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  • Profile picture of the author Dan C. Rinnert
    If the money you're making is small, you can most likely report in annually like normal.

    Do you have a regular job? If not, and you're making less than $600 a year online, with no other income source, you probably do not have to file taxes. I don't remember what the threshold is, but below a certain annual income, you don't have to file.

    If you do have a regular job, then you will need to report your additional income made online. Doesn't matter if it's $600 or $60. The $600 threshold is for people who've paid you to report it to the IRS. But you should report all your income even if your online income is less than $600.

    If your online activity is a business rather than a hobby, you can deduct expenses.

    You don't need an EIN just yet. Though they are free, so you can get one if you want.

    You should really talk to an accountant. I am not one, so none of this should be considered professional advice.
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  • Profile picture of the author DogScout
    You can report income under your own SS#. Yes you have to pay if it adds up to over the poverty level in the US, (around 11k). The $600 mark refers to the amount from any one place. You need to report any income that is reported to the IRS by the place that paid you. Many do not bother to report amounts under $600, but some do. How will you know if they did? They have to send you a 1099 form between Jan1 and Feb. 1 the following year. You would need to report all income on any 1099 form you received. IF you do not receive a 1099 from a company you got under $600 from, you are not required to report it. If you do not recieve a 1099 from a company you got more than $600 from, better count it and/or contact them to send another copy as it must have been lost.

    For more info, go to the horse's mouth. You certainly do not need a lawyer for the amount of money you are talking about.
    Tax Information for Individuals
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    • Profile picture of the author erichammer
      Originally Posted by DogScout View Post

      IF you do not receive a 1099 from a company you got under $600 from, you are not required to report it.
      This bit is inaccurate. You are required, legally, to report all income you earn to the IRS, even if it's less than $600 from one place. Some people don't do so, however, they risk a potential audit and fines from the IRS for failure to report income.

      You also must file your taxes regardless of how much you earn. It used to be that there was a threshold, but not anymore. Now everyone has to file, though if your income is below a certain amount, you not only won't pay taxes, but can also get a refund (it's called the earned income tax credit). The amount isn't much and the total required income is fairly low, but it is something. You can use automated tax software online to file -- they all include spaces to report miscellaneous income and they will all automatically compute whether you are entitled to the EITC.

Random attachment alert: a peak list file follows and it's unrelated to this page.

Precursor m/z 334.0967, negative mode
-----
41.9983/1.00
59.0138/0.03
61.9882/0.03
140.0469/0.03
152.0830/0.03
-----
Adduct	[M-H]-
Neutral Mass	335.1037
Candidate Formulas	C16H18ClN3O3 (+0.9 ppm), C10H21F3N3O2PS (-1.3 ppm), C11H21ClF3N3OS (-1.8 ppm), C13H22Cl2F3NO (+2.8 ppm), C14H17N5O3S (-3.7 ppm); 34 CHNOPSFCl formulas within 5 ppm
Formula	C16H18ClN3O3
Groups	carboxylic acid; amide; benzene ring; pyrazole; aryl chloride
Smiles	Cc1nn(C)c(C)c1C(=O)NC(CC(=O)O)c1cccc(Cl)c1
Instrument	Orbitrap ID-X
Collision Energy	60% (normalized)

Also, any expenses you incurred while earning that income can be legally deducted. However, they need to be expenses exclusively related to the cost of running your business. For example, if you have a home office, the cost of the rent and utilities for that home office are deductible ONLY if it is used exclusively as your home office. That means that setting up a computer in the family room doesn't exempt the family room, but if you have a separate room entirely where you conduct your business and where you don't conduct personal business, that is deductible. However, claiming a home office is also an audit trigger, so it's usually not advisable to claim unless you will save substantially by doing so.

      The person who said you don't need an EIN is both correct and incorrect. You do not need an EIN for any reason, unless you begin hiring employees or you incorporate. If you are just working for yourself, you only need to file under your own social security number.

      Regarding your questions about reporting, PayPal recently agreed to new rules which say that if you earn more than $20,000 per year and have more than 200 transactions for the year, they will report what you earn to the IRS. Banks are required to report transactions over a certain amount of money ($10,000 I think, but I'm not certain) to the IRS as well.

      FYI, regarding to the original statement you made that it's less than what you might have earned from a garage sale, while most people don't report income from a garage sale, they are technically legally required to do so. However, they can theoretically also claim the loss for the value that they lost when they sold property, though it needs to be amortized for the length of time they owned it.

      In other words, that dirty old catcher's mitt you sell for $2 at the garage sale and which you bought twenty years ago for $15 is reportable income, however you can deduct the initial cost minus the amortized value of 15 years of use. And yes, that's really ridiculously complicated which is why most people don't bother with reporting such income even if technically they are supposed to do so.